Even though I knew Reilly was autistic I always held onto a tiny thread of hope that he wasn’t I didn’t want my boy to struggle you see, I wanted him to be accepted; I wanted his biggest worry to be what was in his packed lunch box.
The day of his diagnosis came in March 2015. Myself, Shane and Reilly had to attend a meeting with our speech & language therapist and a pediatrician who had never met Reilly before. This made me a bit nervous how could she diagnose my child in a 2 hour meeting?.
The drive to the centre was awkward. Reilly kicking off because we were driving down a road that he hadn’t been down before and Shane & I mostly in silence, broken every now and again with a heavy tension filled sigh.
We arrived to cheery faces and a room full of toys, so far so good. The first part was mostly play based, they played and interacted with Reilly best they could. We were then questioned about Reilly’s behaviour. Every answer we gave terrified we’d given the wrong one. Had we downplayed some of it? probably. It’s really easy to talk in detail about how great your children are at different tasks. It is not so easy to talk about things they struggle with and that’s what we had to do. I felt disloyal to Reilly, I felt like I had failed him.
Next we were taken to a small room where Reilly was stripped down to his nappy and a UV light was used to scan him for marks on his skin, they were looking for Tuberous Sclerosis, 50% of children with Tuberous Sclerosis go on to develop ASD. I had no idea it even existed. It sounded terrifying, life threatening and all I needed to know was that he didn’t have any marks. He didn’t.
Off we went to wait for them to deliberate and deliver their verdict. 20 minutes felt like 3 hours with constant anxiety and on the edge of a full-blown panic attack.
As we took our seats back in the pediatricians office where there was no beating around the bush, she was direct and she was honest. Reilly was autistic. No more might be, maybe, could be – he was. Even though I was expecting this it felt like someone was standing on my heart. I could barely breathe and I wanted to run. I wanted out of the office and back home to this morning with the maybe’s and could be’s.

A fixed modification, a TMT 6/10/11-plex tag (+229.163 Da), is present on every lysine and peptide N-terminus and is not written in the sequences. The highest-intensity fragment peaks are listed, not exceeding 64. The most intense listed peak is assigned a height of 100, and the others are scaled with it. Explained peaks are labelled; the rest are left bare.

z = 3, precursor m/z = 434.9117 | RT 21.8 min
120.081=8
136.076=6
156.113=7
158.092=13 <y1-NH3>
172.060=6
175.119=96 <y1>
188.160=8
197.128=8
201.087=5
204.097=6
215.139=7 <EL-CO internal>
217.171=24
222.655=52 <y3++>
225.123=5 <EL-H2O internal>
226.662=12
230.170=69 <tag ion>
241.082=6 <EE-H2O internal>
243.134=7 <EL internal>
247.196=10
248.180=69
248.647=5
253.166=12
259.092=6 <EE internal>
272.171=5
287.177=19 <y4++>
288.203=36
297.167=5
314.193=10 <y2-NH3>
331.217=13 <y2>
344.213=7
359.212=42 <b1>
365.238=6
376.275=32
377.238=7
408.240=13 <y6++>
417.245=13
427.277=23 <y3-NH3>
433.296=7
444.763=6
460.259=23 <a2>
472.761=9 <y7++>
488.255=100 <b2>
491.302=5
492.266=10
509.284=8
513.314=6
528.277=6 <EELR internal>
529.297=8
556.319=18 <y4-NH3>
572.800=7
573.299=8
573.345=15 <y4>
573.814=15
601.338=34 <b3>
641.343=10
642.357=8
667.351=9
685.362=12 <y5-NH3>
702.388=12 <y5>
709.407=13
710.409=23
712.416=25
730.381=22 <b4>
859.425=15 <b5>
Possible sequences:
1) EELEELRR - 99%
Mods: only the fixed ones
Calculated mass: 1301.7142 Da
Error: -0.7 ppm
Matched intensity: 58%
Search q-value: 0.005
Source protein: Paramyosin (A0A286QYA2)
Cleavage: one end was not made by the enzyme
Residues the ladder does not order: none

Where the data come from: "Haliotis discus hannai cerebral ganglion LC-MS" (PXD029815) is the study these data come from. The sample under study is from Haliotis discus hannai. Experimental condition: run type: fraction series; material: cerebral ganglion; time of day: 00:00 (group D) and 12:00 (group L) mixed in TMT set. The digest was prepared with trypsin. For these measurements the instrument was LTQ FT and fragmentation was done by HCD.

We talked for a bit about how we felt but to be honest I cannot remember what was said. We left with a pile of literature on help groups and activity sessions. Buckled Reilly into his car seat as we always did and sat in silence for a bit. I wanted to throw up, I had the shakes and I know Shane felt exactly the same. The fear was real, I cannot stress that enough because it is genuine fear of the unknown. NOBODY wants their child to struggle, they want the norm because its easier; they go to the local school around the corner for nursery and leave to go to high school at the end of year 6, they make lifelong friends; the same.
We came home and told his brothers of his diagnosis. It made no difference to them whatsoever. They already knew. Everybody knew.
I should mention prior to this meeting reports were submitted to help with his diagnosis by his nursery, health visitor, speech & language, education psychologists, health visitors and portage. All unanimous in their verdict. It took approximately 2 years to get it and the equivalent of the encyclopedia britannica in paperwork. We are lucky, some families are fighting to get a diagnosis years down the line, it can feel like looking for the holy grail at times. It is hard and in most cases you must fight for help every step of the way, be vocal and keep at them. If you don’t shout you won’t be heard.
So that’s it. That was diagnosis day. It threw a major curve ball but it has opened a few doors for us and enabled us to sketch plans for Reilly’s education.
The best piece of advice we had was from my sister in law Kelly who I quote “Is he going to die from it? No crack on then there are other in worse positions” and she was right.
He is funny. He is super bright and he is autistic. He is Reilly and we love him.